Sauerkraut is a fermented cabbage dish. In its simplest form, it is just cabbage and salt. But you can add other vegetables (or fruits) as well as your own seasonings. A traditional German preparation uses caraway seeds and juniper berries.
The dish is traditionally prepared in the autumn and then fermented at “earth temperature” (55°F/13°C) all winter long! If you make enough, you can draw from the mother batch while the rest ferments. If you don’t have a root cellar, or you just don’t want to wait that long, it will ferment in as little as 1 week.
After seeing how simple and delicious homemade sauerkraut is, you’ll never buy supermarket kraut again!
- 5-6 lbs. red or green cabbage (2 medium to large heads)
- 3 Tablespoons sea salt
- 1 teaspoon caraway seeds
- ½ teaspoon juniper berries
- (Optional) 1 cup sliced fruit or vegetable (try fennel bulb or tart apple)
- Slice cabbage in half lengthwise, so that stem keeps each half together. Shred each half into ¼” ribbons using v-slicer, mandoline, or chef’s knife.
- For each half-head, add shreds to a large mixing bowl. Add ¼ of the salt (about 2 teaspoons). Let sit while shredding the next half. Brine will form as salt draws water from cabbage.
- Add cabbage to a gallon-sized or larger glass jar or ceramic crock. (Food-grade plastic containers are also acceptable.)
- Repeat until all cabbage has been shredded.
- Add spices to cabbage. Mix thoroughly with tongs or clean hands.
- Pack down contents so that surface is even and flat.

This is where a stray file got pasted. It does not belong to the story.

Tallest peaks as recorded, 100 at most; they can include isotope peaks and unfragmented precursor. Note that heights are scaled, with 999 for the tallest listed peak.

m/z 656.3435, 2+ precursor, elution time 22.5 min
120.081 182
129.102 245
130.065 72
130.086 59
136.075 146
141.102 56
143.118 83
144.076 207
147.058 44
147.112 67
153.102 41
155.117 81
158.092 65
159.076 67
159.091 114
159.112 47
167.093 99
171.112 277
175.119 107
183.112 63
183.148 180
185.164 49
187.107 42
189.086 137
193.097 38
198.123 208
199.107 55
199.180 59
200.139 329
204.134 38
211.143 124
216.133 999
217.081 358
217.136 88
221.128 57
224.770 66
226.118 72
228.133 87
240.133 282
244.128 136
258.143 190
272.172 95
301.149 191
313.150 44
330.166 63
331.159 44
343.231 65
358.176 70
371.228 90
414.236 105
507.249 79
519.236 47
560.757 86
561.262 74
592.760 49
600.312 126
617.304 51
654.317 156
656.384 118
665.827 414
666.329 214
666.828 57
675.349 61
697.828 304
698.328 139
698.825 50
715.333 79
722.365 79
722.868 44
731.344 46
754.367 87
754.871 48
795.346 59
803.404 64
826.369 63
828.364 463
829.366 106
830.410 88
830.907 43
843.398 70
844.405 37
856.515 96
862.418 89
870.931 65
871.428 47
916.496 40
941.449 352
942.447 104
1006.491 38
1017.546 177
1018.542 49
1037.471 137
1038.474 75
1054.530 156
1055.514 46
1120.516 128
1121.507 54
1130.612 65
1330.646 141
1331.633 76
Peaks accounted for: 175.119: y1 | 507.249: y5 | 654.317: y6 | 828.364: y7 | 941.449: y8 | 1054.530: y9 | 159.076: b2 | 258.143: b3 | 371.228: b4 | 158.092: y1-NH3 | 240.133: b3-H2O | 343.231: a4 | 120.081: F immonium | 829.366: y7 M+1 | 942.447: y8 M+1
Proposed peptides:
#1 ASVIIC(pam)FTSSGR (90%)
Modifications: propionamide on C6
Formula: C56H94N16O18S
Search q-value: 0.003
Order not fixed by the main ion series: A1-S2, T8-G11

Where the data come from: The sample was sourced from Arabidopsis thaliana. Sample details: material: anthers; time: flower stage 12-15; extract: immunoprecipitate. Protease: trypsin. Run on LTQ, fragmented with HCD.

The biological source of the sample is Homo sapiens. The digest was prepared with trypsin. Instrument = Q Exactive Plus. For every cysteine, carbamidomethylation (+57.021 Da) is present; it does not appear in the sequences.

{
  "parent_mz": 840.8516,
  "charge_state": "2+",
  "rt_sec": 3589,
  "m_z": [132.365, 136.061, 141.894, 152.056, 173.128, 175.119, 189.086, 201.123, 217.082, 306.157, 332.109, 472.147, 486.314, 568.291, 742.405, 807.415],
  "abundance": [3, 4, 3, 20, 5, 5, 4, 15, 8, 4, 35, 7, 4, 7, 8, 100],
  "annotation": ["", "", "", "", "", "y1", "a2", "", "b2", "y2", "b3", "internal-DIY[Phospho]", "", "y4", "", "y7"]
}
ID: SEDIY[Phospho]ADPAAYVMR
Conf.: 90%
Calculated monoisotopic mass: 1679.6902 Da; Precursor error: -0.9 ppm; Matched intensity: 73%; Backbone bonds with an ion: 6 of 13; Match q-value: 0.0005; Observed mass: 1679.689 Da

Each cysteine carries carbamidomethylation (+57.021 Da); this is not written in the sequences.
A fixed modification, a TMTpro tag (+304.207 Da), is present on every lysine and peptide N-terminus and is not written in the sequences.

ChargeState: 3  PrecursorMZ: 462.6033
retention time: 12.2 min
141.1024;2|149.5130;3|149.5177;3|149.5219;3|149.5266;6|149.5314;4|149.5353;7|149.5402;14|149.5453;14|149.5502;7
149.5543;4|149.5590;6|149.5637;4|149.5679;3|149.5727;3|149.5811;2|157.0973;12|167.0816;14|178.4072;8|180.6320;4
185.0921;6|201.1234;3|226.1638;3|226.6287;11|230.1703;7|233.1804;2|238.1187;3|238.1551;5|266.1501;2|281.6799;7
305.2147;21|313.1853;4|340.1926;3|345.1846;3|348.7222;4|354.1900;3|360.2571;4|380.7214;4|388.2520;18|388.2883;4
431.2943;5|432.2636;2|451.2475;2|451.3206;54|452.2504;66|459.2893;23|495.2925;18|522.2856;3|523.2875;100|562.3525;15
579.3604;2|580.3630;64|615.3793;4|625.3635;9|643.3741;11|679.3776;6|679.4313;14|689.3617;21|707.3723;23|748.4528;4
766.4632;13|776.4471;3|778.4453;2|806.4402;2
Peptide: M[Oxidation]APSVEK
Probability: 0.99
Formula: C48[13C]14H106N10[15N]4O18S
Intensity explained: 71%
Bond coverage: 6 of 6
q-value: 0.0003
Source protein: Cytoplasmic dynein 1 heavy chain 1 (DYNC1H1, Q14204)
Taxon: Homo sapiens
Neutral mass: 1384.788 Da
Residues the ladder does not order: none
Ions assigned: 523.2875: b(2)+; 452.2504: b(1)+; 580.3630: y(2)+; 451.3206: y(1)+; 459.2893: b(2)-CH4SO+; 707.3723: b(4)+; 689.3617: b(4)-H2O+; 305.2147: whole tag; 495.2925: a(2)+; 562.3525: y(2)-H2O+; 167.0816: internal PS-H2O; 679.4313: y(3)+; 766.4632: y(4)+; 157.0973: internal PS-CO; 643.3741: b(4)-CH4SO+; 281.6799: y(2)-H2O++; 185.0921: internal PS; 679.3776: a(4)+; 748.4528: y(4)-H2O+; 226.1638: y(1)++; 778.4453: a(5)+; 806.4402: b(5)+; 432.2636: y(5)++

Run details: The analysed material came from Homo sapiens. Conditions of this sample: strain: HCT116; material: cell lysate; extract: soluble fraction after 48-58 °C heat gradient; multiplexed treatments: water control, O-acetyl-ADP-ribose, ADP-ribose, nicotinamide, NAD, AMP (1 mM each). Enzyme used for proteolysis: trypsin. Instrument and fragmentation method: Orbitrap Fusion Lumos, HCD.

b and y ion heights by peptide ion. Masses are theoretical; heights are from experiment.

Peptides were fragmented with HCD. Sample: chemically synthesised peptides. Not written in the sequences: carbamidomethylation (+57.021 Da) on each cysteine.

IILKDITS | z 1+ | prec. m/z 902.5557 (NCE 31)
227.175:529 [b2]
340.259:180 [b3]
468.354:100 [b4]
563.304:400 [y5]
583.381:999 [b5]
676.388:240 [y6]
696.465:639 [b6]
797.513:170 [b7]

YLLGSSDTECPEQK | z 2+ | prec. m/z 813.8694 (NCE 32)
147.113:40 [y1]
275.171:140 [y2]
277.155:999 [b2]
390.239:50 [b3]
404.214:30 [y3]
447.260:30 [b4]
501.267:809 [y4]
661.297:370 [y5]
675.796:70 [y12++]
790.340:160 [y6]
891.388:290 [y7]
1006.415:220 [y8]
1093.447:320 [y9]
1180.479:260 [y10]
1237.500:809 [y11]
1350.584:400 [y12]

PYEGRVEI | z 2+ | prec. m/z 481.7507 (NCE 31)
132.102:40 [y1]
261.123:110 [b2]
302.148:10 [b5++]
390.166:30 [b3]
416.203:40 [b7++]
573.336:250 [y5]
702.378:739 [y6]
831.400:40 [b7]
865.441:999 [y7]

- Place a plastic lid (or ceramic plate) that fits inside container. Add a weight such as a glass bottle filled with water.
- There should be enough brine to completely cover the contents when weighed down.
- Cover container with a dish towel or tea towel to keep out flies and dust. Secure with a rubber band, twist ties or elastic strap. Stash it in a cool, dark place– a cellar, under the stairs, or under the sink in the kitchen.
- Check on it every few days. Mold may form on the surface. Remove weight and lid, and wash them with warm soapy water. Scoop out any surface mold, getting as much as you can. Don’t worry if you don’t get it all. Then stir the contents and re-pack the surface. Any residual mold will quickly be killed in the acidic environment of the brine. The contents are safe under the brine.
- Cabbage will start to ferment within a few days. It’s up to you how long you want to keep it fermenting. Fermentation time varies with the seasons and the climate.
- Will last in refrigerator several months.
Sauerkraut, like all fermented vegetables, should be enjoyed like a condiment. Eat a little before each meal, and eat it often!